The Hopper exhibit, which runs to October 16, is comprised of 90 paintings, watercolors, drawings, and prints which Hopper produced in Maine between 1914 and 1929.

A companion show, Hopper's Contemporaries: Artists in New England, features works by John Marin, Rockwell Kent, Andrew Wyeth, and George Bellows, and runs until September 11.

Talk about an embarassment of riches !

And as if the above were not enough, the C.V. and the Mrs. also took in Masterpieces of European Painting from the Wadsworth Atheneum, 10 paintings by arists such as Giovanni Domenico Tiepolo, Giuseppe Ribera, and Aelbert Cuyp, all on long-term loan from the Wadsworth and recently installed at the Museum.


At Bowdoin's Peary MacMillan Arctic Museum and Arctic Studies Center, we found an insipiring selection of Canadian Inuit Art, from the Robert and Judith Toll Collection. The Inuit prints and sculpture  co-habit with the permanent Peary-MacMillan Arctic exhibits in Hubbard Hall, just steps away from the Museum. 

* * *

On a dark, windy, rain-filled day--a precursor of Hurricane Irene--we hied to Kennebunkport's shops and galleries, among the latter, the cozy Landmark and the more extensive Mast Cove Galleries.

At the Landmark, we found a wide variety of excellent landscapes, like this Charles Movalli painting of Port Clyde.

At the Mast Cove, we found several canvases by Michael Zigmond, one of the C.V.'s all-time favorites, whose work the C.V. had previously admired at the Chase Gallery in Boston. The painting shown at right, Nasturtium Bouquet, was well beyond C.V.'s price range (sigh), and had sold well before his arrival anyway (sigh).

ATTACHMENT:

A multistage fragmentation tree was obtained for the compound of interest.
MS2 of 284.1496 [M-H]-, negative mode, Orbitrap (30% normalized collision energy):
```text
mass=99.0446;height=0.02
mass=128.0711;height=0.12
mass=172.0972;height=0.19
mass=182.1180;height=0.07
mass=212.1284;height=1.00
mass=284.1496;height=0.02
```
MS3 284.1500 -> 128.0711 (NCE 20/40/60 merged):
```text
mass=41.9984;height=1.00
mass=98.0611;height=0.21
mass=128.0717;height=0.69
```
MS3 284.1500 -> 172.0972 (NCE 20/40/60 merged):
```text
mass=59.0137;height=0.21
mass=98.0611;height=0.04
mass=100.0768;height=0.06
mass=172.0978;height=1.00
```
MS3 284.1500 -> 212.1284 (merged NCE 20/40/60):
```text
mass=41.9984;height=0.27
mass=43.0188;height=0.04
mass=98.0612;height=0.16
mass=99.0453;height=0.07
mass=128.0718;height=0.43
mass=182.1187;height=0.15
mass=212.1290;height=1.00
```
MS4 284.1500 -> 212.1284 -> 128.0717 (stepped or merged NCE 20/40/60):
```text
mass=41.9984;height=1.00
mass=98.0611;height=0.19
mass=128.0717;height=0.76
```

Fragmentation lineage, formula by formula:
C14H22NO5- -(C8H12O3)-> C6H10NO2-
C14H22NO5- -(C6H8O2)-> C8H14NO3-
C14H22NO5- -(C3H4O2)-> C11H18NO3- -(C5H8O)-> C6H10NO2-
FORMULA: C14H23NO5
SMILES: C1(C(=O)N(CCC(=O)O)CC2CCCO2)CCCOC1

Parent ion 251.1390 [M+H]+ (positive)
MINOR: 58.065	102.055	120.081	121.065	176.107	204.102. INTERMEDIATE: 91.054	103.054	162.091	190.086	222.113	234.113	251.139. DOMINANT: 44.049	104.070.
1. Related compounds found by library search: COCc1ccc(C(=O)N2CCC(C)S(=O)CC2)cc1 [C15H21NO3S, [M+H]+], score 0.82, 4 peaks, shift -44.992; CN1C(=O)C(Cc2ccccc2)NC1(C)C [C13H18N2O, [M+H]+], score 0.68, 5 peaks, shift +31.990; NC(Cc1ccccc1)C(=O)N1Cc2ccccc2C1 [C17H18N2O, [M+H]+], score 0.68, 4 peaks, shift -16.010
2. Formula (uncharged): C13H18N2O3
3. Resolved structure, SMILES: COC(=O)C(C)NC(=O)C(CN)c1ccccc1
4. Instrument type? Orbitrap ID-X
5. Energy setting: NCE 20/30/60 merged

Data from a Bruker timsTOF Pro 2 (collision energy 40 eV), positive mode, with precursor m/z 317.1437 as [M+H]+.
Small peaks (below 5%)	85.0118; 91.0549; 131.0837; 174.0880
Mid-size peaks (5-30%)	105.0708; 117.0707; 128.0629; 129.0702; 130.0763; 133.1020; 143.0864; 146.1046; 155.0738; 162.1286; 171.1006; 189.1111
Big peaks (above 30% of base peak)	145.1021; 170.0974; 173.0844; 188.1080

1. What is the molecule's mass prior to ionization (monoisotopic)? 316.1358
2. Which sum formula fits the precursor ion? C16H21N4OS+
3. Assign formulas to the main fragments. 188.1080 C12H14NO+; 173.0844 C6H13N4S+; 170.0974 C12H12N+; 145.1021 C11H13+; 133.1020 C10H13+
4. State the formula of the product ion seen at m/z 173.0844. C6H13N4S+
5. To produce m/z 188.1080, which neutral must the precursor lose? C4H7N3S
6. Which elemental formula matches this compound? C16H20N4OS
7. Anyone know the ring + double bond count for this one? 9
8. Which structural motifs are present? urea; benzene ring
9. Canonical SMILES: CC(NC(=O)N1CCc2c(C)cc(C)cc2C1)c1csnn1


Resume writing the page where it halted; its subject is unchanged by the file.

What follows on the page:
Wednesday, August 17, 2011

Tonight's Blogger DJ Song is a blast from the past...

You may recognize the album cover from the end of the film Pirate Radio.

The Incredible String Band - The Hedgehog Song

The Culture Vulture Returns to the Peabody Essex Museum in Salem, MA

...and takes in two current exhibits.

Painting the American Vision features 45 landscapes by artists of the so-called Hudson River School. The highlight of the exhibit, which runs to November 6, is Thomas Cole's  Course of Empire Series.  But fans of  Albert Bierstadt and Frederic Edwin Church, not to mention Martin Joseph Heade, will not be disappointed, since these artists are also represented.

For a change of pace,  there's Man Ray | Lee Miller, Partners in Surrealism.  Running to December 4, this exhibit recounts Ray's and Miller's "brief but intense association and reveals the nature of their creative partnership ", via vintage photographs, paintings, sculpture and drawings. 

Friday, August 5, 2011

Blogger DJ's Tribute to the Weekend in general, and to Friday Night in particular

The Moody Blues, in the '60s
Cutting Crew - I Just Died in Your Arms Tonight
Steve Winwood - Don't You Know What the Night Can Do? 

Commodores - Nightshift
Earth Wind and Fire - Let's Groove Tonight
Bruce Springsteen - Dancing in the Dark
Lionel Ritchie - All Night Long
Roy Orbison - I Drove All Night  
Bob Seger- Night Moves
Bob Seger - Hollywood Nights
Brenda Russell - Piano in the Dark
Oscar Petersen covers Night Train
Diana Krall covers Night Train
Moody Blues - Nights in White Satin
Streets of Fire - Tonight is What it Means to Be Young   


...goes to Business Leaders and Experts who, according to Ruth Mantell of MARKETWATCH, just now recognize that multitasking is bad for productivity !